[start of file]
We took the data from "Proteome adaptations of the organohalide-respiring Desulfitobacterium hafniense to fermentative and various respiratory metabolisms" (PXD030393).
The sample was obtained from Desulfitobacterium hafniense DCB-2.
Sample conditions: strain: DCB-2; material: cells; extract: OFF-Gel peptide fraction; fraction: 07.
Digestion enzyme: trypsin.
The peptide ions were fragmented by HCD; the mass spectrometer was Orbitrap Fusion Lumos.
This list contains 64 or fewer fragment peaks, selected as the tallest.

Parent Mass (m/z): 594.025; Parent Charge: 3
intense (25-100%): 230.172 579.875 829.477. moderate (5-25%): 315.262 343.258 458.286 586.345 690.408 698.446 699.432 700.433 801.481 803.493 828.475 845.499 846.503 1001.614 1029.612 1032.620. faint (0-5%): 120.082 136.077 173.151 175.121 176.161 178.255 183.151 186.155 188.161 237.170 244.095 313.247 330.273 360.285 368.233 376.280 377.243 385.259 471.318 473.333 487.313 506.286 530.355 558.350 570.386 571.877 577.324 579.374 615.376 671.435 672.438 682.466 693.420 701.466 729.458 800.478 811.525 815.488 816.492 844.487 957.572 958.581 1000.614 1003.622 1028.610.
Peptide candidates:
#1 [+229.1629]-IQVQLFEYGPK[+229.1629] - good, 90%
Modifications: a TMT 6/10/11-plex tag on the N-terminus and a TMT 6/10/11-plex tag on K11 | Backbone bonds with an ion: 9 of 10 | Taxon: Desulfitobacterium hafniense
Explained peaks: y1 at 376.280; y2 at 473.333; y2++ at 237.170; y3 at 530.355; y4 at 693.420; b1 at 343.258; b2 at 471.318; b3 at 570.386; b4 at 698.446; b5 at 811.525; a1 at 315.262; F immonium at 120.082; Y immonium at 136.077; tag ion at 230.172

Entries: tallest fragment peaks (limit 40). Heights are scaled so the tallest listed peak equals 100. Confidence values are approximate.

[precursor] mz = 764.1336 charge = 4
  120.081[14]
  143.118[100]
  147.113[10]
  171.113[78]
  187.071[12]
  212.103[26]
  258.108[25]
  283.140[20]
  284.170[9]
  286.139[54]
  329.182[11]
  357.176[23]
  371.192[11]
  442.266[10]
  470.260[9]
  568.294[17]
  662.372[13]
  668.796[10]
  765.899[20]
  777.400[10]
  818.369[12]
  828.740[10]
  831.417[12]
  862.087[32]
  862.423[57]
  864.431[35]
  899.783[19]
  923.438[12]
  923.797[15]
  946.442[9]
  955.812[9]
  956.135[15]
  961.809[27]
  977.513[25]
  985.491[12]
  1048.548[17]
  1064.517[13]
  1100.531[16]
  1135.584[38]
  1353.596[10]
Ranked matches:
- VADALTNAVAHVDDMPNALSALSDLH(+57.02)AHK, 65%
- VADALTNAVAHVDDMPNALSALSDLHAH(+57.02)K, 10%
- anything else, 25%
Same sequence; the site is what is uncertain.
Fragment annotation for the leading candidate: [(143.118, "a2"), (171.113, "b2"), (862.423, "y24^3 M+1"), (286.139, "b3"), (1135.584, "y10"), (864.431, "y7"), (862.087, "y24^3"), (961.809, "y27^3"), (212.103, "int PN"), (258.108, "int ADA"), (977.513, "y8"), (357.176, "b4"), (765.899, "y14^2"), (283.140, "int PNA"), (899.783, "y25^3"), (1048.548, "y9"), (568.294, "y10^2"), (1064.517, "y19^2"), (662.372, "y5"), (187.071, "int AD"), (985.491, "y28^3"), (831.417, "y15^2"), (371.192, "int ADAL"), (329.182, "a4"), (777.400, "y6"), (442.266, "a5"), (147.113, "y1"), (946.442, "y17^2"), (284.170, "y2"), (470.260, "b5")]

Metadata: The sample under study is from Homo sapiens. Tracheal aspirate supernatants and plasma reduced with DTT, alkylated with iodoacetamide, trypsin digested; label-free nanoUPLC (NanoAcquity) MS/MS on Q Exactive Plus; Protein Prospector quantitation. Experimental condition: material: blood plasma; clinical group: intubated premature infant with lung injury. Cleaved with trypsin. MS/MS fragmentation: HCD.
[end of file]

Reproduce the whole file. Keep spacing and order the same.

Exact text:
We took the data from "Proteome adaptations of the organohalide-respiring Desulfitobacterium hafniense to fermentative and various respiratory metabolisms" (PXD030393).
The sample was obtained from Desulfitobacterium hafniense DCB-2.
Sample conditions: strain: DCB-2; material: cells; extract: OFF-Gel peptide fraction; fraction: 07.
Digestion enzyme: trypsin.
The peptide ions were fragmented by HCD; the mass spectrometer was Orbitrap Fusion Lumos.
This list contains 64 or fewer fragment peaks, selected as the tallest.

Parent Mass (m/z): 594.025; Parent Charge: 3
intense (25-100%): 230.172 579.875 829.477. moderate (5-25%): 315.262 343.258 458.286 586.345 690.408 698.446 699.432 700.433 801.481 803.493 828.475 845.499 846.503 1001.614 1029.612 1032.620. faint (0-5%): 120.082 136.077 173.151 175.121 176.161 178.255 183.151 186.155 188.161 237.170 244.095 313.247 330.273 360.285 368.233 376.280 377.243 385.259 471.318 473.333 487.313 506.286 530.355 558.350 570.386 571.877 577.324 579.374 615.376 671.435 672.438 682.466 693.420 701.466 729.458 800.478 811.525 815.488 816.492 844.487 957.572 958.581 1000.614 1003.622 1028.610.
Peptide candidates:
#1 [+229.1629]-IQVQLFEYGPK[+229.1629] - good, 90%
Modifications: a TMT 6/10/11-plex tag on the N-terminus and a TMT 6/10/11-plex tag on K11 | Backbone bonds with an ion: 9 of 10 | Taxon: Desulfitobacterium hafniense
Explained peaks: y1 at 376.280; y2 at 473.333; y2++ at 237.170; y3 at 530.355; y4 at 693.420; b1 at 343.258; b2 at 471.318; b3 at 570.386; b4 at 698.446; b5 at 811.525; a1 at 315.262; F immonium at 120.082; Y immonium at 136.077; tag ion at 230.172

Entries: tallest fragment peaks (limit 40). Heights are scaled so the tallest listed peak equals 100. Confidence values are approximate.

[precursor] mz = 764.1336 charge = 4
  120.081[14]
  143.118[100]
  147.113[10]
  171.113[78]
  187.071[12]
  212.103[26]
  258.108[25]
  283.140[20]
  284.170[9]
  286.139[54]
  329.182[11]
  357.176[23]
  371.192[11]
  442.266[10]
  470.260[9]
  568.294[17]
  662.372[13]
  668.796[10]
  765.899[20]
  777.400[10]
  818.369[12]
  828.740[10]
  831.417[12]
  862.087[32]
  862.423[57]
  864.431[35]
  899.783[19]
  923.438[12]
  923.797[15]
  946.442[9]
  955.812[9]
  956.135[15]
  961.809[27]
  977.513[25]
  985.491[12]
  1048.548[17]
  1064.517[13]
  1100.531[16]
  1135.584[38]
  1353.596[10]
Ranked matches:
- VADALTNAVAHVDDMPNALSALSDLH(+57.02)AHK, 65%
- VADALTNAVAHVDDMPNALSALSDLHAH(+57.02)K, 10%
- anything else, 25%
Same sequence; the site is what is uncertain.
Fragment annotation for the leading candidate: [(143.118, "a2"), (171.113, "b2"), (862.423, "y24^3 M+1"), (286.139, "b3"), (1135.584, "y10"), (864.431, "y7"), (862.087, "y24^3"), (961.809, "y27^3"), (212.103, "int PN"), (258.108, "int ADA"), (977.513, "y8"), (357.176, "b4"), (765.899, "y14^2"), (283.140, "int PNA"), (899.783, "y25^3"), (1048.548, "y9"), (568.294, "y10^2"), (1064.517, "y19^2"), (662.372, "y5"), (187.071, "int AD"), (985.491, "y28^3"), (831.417, "y15^2"), (371.192, "int ADAL"), (329.182, "a4"), (777.400, "y6"), (442.266, "a5"), (147.113, "y1"), (946.442, "y17^2"), (284.170, "y2"), (470.260, "b5")]

Metadata: The sample under study is from Homo sapiens. Tracheal aspirate supernatants and plasma reduced with DTT, alkylated with iodoacetamide, trypsin digested; label-free nanoUPLC (NanoAcquity) MS/MS on Q Exactive Plus; Protein Prospector quantitation. Experimental condition: material: blood plasma; clinical group: intubated premature infant with lung injury. Cleaved with trypsin. MS/MS fragmentation: HCD.